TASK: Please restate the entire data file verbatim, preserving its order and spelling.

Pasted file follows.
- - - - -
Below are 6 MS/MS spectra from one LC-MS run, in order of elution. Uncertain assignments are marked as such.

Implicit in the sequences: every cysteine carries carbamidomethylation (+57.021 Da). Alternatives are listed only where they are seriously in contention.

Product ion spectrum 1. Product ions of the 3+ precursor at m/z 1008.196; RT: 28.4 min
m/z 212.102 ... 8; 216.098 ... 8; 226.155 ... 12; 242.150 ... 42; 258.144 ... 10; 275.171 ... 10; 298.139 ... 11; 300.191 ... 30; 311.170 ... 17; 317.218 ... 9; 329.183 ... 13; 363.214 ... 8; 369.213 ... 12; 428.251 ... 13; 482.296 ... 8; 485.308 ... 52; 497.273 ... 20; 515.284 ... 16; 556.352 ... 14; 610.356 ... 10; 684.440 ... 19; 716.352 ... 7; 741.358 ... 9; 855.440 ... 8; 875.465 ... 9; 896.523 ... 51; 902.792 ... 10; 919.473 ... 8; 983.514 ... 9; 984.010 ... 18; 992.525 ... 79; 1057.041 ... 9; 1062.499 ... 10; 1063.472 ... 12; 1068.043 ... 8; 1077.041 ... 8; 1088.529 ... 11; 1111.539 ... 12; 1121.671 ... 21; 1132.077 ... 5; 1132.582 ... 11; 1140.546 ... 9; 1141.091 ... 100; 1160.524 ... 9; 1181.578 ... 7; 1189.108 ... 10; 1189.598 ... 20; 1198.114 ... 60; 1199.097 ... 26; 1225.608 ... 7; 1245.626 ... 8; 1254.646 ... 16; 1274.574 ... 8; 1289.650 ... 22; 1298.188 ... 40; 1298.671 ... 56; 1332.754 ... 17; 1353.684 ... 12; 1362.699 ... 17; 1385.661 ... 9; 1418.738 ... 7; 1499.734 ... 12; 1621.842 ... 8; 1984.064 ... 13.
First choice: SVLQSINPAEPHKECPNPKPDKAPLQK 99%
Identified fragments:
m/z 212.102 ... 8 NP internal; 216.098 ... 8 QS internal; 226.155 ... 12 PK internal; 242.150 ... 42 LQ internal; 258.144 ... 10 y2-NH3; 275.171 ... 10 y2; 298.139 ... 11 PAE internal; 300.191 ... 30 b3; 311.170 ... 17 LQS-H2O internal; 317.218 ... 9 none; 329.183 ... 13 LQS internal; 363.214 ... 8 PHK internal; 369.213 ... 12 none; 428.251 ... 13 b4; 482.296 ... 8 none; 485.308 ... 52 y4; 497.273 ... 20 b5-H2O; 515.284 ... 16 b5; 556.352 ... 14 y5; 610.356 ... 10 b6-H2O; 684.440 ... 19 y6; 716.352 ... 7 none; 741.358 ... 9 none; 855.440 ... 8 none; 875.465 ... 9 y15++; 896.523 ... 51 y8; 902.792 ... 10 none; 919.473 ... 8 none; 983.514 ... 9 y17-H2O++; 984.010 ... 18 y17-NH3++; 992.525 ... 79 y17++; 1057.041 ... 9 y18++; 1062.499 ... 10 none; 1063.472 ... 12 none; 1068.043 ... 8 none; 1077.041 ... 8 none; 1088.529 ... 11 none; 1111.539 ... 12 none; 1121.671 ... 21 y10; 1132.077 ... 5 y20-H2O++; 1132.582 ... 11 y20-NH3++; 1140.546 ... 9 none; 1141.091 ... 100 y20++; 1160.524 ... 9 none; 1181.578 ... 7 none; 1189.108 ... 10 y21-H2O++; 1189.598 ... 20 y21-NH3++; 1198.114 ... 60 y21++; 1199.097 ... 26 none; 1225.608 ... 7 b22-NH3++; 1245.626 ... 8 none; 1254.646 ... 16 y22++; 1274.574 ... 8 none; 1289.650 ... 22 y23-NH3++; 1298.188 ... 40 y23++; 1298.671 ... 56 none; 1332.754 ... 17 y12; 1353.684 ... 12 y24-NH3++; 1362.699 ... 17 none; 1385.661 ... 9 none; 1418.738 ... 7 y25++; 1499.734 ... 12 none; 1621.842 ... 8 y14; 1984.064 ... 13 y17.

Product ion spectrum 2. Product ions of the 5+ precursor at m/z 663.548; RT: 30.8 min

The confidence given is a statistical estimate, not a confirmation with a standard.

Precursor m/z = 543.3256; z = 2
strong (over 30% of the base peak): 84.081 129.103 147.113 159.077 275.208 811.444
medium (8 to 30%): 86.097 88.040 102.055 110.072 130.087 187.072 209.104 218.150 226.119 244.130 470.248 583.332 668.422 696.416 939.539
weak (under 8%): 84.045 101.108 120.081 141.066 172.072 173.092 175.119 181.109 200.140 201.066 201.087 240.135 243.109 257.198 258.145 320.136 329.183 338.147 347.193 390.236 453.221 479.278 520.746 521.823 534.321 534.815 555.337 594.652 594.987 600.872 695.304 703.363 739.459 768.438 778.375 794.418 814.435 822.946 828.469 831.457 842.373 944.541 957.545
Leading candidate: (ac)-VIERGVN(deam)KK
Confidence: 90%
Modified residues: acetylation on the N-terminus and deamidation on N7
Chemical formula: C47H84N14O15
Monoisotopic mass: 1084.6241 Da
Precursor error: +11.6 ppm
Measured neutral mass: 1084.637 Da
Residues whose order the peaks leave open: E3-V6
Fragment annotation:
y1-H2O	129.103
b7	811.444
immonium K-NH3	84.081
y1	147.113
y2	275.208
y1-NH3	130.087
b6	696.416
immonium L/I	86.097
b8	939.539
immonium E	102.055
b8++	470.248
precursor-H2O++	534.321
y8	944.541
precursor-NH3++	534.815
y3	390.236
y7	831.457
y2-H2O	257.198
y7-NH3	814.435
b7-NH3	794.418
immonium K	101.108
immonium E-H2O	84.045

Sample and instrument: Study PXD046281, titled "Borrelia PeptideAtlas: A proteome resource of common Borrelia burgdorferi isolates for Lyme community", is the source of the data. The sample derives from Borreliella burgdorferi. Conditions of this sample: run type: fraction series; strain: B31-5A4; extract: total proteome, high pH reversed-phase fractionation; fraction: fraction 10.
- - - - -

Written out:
Below are 6 MS/MS spectra from one LC-MS run, in order of elution. Uncertain assignments are marked as such.

Implicit in the sequences: every cysteine carries carbamidomethylation (+57.021 Da). Alternatives are listed only where they are seriously in contention.

Product ion spectrum 1. Product ions of the 3+ precursor at m/z 1008.196; RT: 28.4 min
m/z 212.102 ... 8; 216.098 ... 8; 226.155 ... 12; 242.150 ... 42; 258.144 ... 10; 275.171 ... 10; 298.139 ... 11; 300.191 ... 30; 311.170 ... 17; 317.218 ... 9; 329.183 ... 13; 363.214 ... 8; 369.213 ... 12; 428.251 ... 13; 482.296 ... 8; 485.308 ... 52; 497.273 ... 20; 515.284 ... 16; 556.352 ... 14; 610.356 ... 10; 684.440 ... 19; 716.352 ... 7; 741.358 ... 9; 855.440 ... 8; 875.465 ... 9; 896.523 ... 51; 902.792 ... 10; 919.473 ... 8; 983.514 ... 9; 984.010 ... 18; 992.525 ... 79; 1057.041 ... 9; 1062.499 ... 10; 1063.472 ... 12; 1068.043 ... 8; 1077.041 ... 8; 1088.529 ... 11; 1111.539 ... 12; 1121.671 ... 21; 1132.077 ... 5; 1132.582 ... 11; 1140.546 ... 9; 1141.091 ... 100; 1160.524 ... 9; 1181.578 ... 7; 1189.108 ... 10; 1189.598 ... 20; 1198.114 ... 60; 1199.097 ... 26; 1225.608 ... 7; 1245.626 ... 8; 1254.646 ... 16; 1274.574 ... 8; 1289.650 ... 22; 1298.188 ... 40; 1298.671 ... 56; 1332.754 ... 17; 1353.684 ... 12; 1362.699 ... 17; 1385.661 ... 9; 1418.738 ... 7; 1499.734 ... 12; 1621.842 ... 8; 1984.064 ... 13.
First choice: SVLQSINPAEPHKECPNPKPDKAPLQK 99%
Identified fragments:
m/z 212.102 ... 8 NP internal; 216.098 ... 8 QS internal; 226.155 ... 12 PK internal; 242.150 ... 42 LQ internal; 258.144 ... 10 y2-NH3; 275.171 ... 10 y2; 298.139 ... 11 PAE internal; 300.191 ... 30 b3; 311.170 ... 17 LQS-H2O internal; 317.218 ... 9 none; 329.183 ... 13 LQS internal; 363.214 ... 8 PHK internal; 369.213 ... 12 none; 428.251 ... 13 b4; 482.296 ... 8 none; 485.308 ... 52 y4; 497.273 ... 20 b5-H2O; 515.284 ... 16 b5; 556.352 ... 14 y5; 610.356 ... 10 b6-H2O; 684.440 ... 19 y6; 716.352 ... 7 none; 741.358 ... 9 none; 855.440 ... 8 none; 875.465 ... 9 y15++; 896.523 ... 51 y8; 902.792 ... 10 none; 919.473 ... 8 none; 983.514 ... 9 y17-H2O++; 984.010 ... 18 y17-NH3++; 992.525 ... 79 y17++; 1057.041 ... 9 y18++; 1062.499 ... 10 none; 1063.472 ... 12 none; 1068.043 ... 8 none; 1077.041 ... 8 none; 1088.529 ... 11 none; 1111.539 ... 12 none; 1121.671 ... 21 y10; 1132.077 ... 5 y20-H2O++; 1132.582 ... 11 y20-NH3++; 1140.546 ... 9 none; 1141.091 ... 100 y20++; 1160.524 ... 9 none; 1181.578 ... 7 none; 1189.108 ... 10 y21-H2O++; 1189.598 ... 20 y21-NH3++; 1198.114 ... 60 y21++; 1199.097 ... 26 none; 1225.608 ... 7 b22-NH3++; 1245.626 ... 8 none; 1254.646 ... 16 y22++; 1274.574 ... 8 none; 1289.650 ... 22 y23-NH3++; 1298.188 ... 40 y23++; 1298.671 ... 56 none; 1332.754 ... 17 y12; 1353.684 ... 12 y24-NH3++; 1362.699 ... 17 none; 1385.661 ... 9 none; 1418.738 ... 7 y25++; 1499.734 ... 12 none; 1621.842 ... 8 y14; 1984.064 ... 13 y17.

Product ion spectrum 2. Product ions of the 5+ precursor at m/z 663.548; RT: 30.8 min

The confidence given is a statistical estimate, not a confirmation with a standard.

Precursor m/z = 543.3256; z = 2
strong (over 30% of the base peak): 84.081 129.103 147.113 159.077 275.208 811.444
medium (8 to 30%): 86.097 88.040 102.055 110.072 130.087 187.072 209.104 218.150 226.119 244.130 470.248 583.332 668.422 696.416 939.539
weak (under 8%): 84.045 101.108 120.081 141.066 172.072 173.092 175.119 181.109 200.140 201.066 201.087 240.135 243.109 257.198 258.145 320.136 329.183 338.147 347.193 390.236 453.221 479.278 520.746 521.823 534.321 534.815 555.337 594.652 594.987 600.872 695.304 703.363 739.459 768.438 778.375 794.418 814.435 822.946 828.469 831.457 842.373 944.541 957.545
Leading candidate: (ac)-VIERGVN(deam)KK
Confidence: 90%
Modified residues: acetylation on the N-terminus and deamidation on N7
Chemical formula: C47H84N14O15
Monoisotopic mass: 1084.6241 Da
Precursor error: +11.6 ppm
Measured neutral mass: 1084.637 Da
Residues whose order the peaks leave open: E3-V6
Fragment annotation:
y1-H2O	129.103
b7	811.444
immonium K-NH3	84.081
y1	147.113
y2	275.208
y1-NH3	130.087
b6	696.416
immonium L/I	86.097
b8	939.539
immonium E	102.055
b8++	470.248
precursor-H2O++	534.321
y8	944.541
precursor-NH3++	534.815
y3	390.236
y7	831.457
y2-H2O	257.198
y7-NH3	814.435
b7-NH3	794.418
immonium K	101.108
immonium E-H2O	84.045

Sample and instrument: Study PXD046281, titled "Borrelia PeptideAtlas: A proteome resource of common Borrelia burgdorferi isolates for Lyme community", is the source of the data. The sample derives from Borreliella burgdorferi. Conditions of this sample: run type: fraction series; strain: B31-5A4; extract: total proteome, high pH reversed-phase fractionation; fraction: fraction 10.